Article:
Original Artwork by Nani Chacon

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Artist statement about the piece:
This piece is Titled  “missing”, I created this piece  to honor the lives and memory of unexplained murders and missing Indigenous women of North America. The imagery I chose places a woman amongst a landscape and Butterflies. The  interaction of the woman and the butterflies has little to do with one another in the physical sense.Instead I combine the elements in this painting in an overlapping manner to create cohesion between three violated subjects  The butterflies are a symbol for indigenous women, that is why they move though and within her. The monarch butterfly has a migratory pattern that covers Spans North America. in recent documentation , The monarch butterfly is also unexplainably dying and missing. In this piece I wanted to create the connection between land and women I see that we are mistreating and killing both. I believe because there is no respect for the land there is no respect for women. I believe when one stops the other will too.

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Nani Chacon Headshot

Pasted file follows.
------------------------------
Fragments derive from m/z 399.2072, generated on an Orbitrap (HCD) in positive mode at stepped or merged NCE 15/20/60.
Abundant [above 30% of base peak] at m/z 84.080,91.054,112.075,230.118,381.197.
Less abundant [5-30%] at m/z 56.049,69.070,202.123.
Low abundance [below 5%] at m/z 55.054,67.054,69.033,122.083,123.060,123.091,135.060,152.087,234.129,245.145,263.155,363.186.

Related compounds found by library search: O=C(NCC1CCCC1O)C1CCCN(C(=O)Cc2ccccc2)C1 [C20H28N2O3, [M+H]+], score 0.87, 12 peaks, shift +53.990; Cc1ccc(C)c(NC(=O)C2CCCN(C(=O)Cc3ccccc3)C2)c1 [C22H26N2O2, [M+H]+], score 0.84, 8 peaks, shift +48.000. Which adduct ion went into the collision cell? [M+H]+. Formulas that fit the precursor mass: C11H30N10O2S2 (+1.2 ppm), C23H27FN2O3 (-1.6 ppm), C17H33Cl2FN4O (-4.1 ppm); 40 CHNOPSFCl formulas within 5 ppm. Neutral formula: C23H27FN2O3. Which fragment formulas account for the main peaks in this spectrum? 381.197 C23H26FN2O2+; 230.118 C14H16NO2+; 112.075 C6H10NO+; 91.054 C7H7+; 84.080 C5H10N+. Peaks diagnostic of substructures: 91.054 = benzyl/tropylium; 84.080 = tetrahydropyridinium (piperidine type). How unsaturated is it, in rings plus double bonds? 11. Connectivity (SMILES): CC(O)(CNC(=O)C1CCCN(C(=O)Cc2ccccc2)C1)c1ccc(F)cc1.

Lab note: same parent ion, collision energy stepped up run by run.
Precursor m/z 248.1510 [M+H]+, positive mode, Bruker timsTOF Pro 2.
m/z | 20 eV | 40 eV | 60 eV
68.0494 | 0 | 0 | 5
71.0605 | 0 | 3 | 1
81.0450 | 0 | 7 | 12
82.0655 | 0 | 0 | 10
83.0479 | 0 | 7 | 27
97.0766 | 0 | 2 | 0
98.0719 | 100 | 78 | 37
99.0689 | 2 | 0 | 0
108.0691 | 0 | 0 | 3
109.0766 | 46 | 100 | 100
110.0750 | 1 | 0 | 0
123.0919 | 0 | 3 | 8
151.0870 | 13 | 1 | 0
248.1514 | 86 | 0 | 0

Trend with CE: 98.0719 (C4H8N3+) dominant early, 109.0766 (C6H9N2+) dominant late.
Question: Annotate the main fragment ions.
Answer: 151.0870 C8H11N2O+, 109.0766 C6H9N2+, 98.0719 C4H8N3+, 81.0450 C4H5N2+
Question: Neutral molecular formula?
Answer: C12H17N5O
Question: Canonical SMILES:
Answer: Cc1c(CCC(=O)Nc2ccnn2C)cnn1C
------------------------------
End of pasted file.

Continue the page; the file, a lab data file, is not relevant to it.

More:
Nanibah “Nani” Chacon, is a Dine (Navajo) and Chicana artist. Nani , is most noted for her female figurative works which utilize bold colors and an illustrative format to create commentary Native , Chicana and American culture. Nani was born in Gallup, New Mexico and grew up both in Chinli, Arizona and in Corrales, New Mexico. Her clan is To dich iini (bitter water) and born for Chicano people. At 16 she was introduced to graffiti and began a prolific career as a graffiti writer and continued this practice for the next 10 years, with the pregnancy and birth of her son, Nani gave up the risky world of street graffiti and began exploring other mediums and developed strong aptitude in oil painting. In further juxtaposition of graffiti, Nani chose figurative work as a basis of subject matter, she uses an archetype of female characters to explore ideas of feminism, culture, traditionalism and modernism. Nani, currently exhibits across the United States. She has maintained a career as a Painter Muralist and Educator and Activist. In 2004 she received her Bachelor’s in Art Education from the University of New Mexico. In 2012, she returned to the realm of public arts in the realm of Murals, Her work has been recognized for its unique style and attention paid to site specificity. In 2013 she joined the art and activist collective Honor the Treaties. As Nani continues to work in the field of large Murals a portion of her content is used to address social, environmental and polical justice issues which effect native peoples. Her work brings forth a dialogue between culture and contemporary social perspectives; many times acting as a narrative to traditional ideas admits the current cultural climate.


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